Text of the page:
I’m pleased to announce that the kind folks on the Association for Asian Studies (AAS) conference committee selected “Mao Unplugged: The Chairman between War and Revolution” for inclusion on the 2017 program.
The panel is being organized by my frequent collaborator and all-around-good-guy Sergey Radchenko (Cardiff University), and will feature Sergey, Julia Lovell (Birckbeck), and myself presenting papers. Chen Jian (Cornell/NYU Shanghai) will comment, Christian Ostermann (Wilson Center) to chair.
The panel is based around an important, still as-of-yet unpublished collection of documents. Here is the panel abstract:
Mao Unplugged: the Chairman Between War and Revolution
Mao Zedong continues to fascinate the world forty years after his death. The man who led China’s Communist Revolution and then presided over socialist construction complete with disasters of astounding proportions, who unleashed the violent radicalism of the Cultural Revolution, who embraced a short-lived alliance with the Soviet Union, pursued revolution in the “Third World,” and ultimately eased China’s way out of international isolation by turning to the United States, Mao has been the subject of numerous historical studies in China and in the West. But these studies have suffered from a well-known handicap: obstacles in the way of access to Chinese archives make it difficult to distinguish facts from myths, to cross-check sources, and to challenge prevailing narratives. To resolve the source gap and promote empirically-based research, the Cold War International History Project has assembled over 350 conversations held between Mao Zedong and foreign statesmen from 1949-1976. These conversations (intended for publication in 2018) recount – in Mao’s own words – the ups and downs of China’s revolution, the challenges of domestic and foreign policies, and China’s relationship with other great powers and its neighbors. This is Mao “unplugged”: the Chairman recounting China’s history as a first-hand narrative. The panel’s three presenters, Charles Kraus, Julia Lovell, and Sergey Radchenko, will assess Mao’s conversations, offering new insights into Mao’s way of thinking, including his hopes, fears, and delusions about his country’s and his own place in the world.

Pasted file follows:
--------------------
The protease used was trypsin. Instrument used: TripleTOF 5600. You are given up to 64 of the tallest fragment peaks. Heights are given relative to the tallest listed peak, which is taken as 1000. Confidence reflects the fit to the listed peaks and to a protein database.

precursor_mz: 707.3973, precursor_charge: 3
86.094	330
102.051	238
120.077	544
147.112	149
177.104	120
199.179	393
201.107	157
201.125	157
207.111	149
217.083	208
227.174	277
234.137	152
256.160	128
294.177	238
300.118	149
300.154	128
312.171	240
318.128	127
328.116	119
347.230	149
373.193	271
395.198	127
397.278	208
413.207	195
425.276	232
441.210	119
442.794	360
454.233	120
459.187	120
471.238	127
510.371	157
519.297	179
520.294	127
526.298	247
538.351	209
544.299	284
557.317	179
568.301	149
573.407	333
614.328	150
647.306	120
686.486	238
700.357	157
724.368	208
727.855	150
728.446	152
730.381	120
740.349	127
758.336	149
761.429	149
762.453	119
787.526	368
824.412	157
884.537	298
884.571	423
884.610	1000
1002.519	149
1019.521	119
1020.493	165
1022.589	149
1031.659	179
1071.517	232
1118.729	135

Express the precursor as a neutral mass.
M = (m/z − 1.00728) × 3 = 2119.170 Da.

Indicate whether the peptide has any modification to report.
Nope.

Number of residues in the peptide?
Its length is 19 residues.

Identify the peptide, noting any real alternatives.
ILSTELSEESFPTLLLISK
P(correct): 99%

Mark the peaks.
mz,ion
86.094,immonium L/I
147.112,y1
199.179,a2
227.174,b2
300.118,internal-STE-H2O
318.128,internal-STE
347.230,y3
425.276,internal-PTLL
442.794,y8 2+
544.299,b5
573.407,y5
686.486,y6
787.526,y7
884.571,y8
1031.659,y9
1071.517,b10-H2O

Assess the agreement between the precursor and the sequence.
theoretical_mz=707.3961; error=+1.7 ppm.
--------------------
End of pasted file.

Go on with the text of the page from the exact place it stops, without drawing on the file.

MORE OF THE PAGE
I have never written a paper explicitly about Mao (in fact a lot of my research has shown, implicitly, how much was out of Mao’s control), so when Sergey asked me to join him, I had to think for awhile about my approach.
I decided that I had read enough about Henry Kissinger’s views on the history/policy nexus, so maybe it was about time to think about historical thinking in the other side of the Sino-American equation. And after reading enough Mao memcons it became quite obvious to me that “history” is something the Chairman liked to talk about. So here is what I put together…
Lessons of the Past: Historical Thinking and the ‘Chinese Experience’ in Mao Zedong’s World View, 1949-1976In the hundreds of meetings which Mao Zedong held after 1949 with guests from the socialist bloc, the Third World, and the West, the Chinese Communist Party Chairman frequently expounded on the “lessons” (jiaoxun) he had learned from the past. From the ‘Chinese experience’ of semi-colonialism, Japanese invasion, civil war, and conflict with the United States, to the feats of Napoleon, the terror unleashed by Adolf Hitler, and the crimes of Joseph Stain, Mao engaged in a long-running and comprehensive discussion about history and what the past suggested about the present and future of socialist and anti-colonial revolutions. Based on a critical mass of Mao’s conversations with foreign individuals, this paper introduces Mao’s views of history, time, and agency; identifies the specific historical episodes and analogies which Mao most frequently deployed; and reveals how the Chairman saw the interrelationship between the past, present, and future. Although Mao did not deploy history impartially and he remained sensitive to the limits of past experiences, history was nevertheless always an important interpretive lens which determined how Mao saw the world and shaped his domestic and foreign policy choices. By arguing as much, this paper not only helps to explain Mao’s world view, but also opens up comparisons between Mao’s historical thinking and that of other recent world leaders, Chinese and otherwise.
Time to get writing!
The conference is taking place in Toronto, Canada, March 16-19, 2017. Hope to see friends (new and old) there!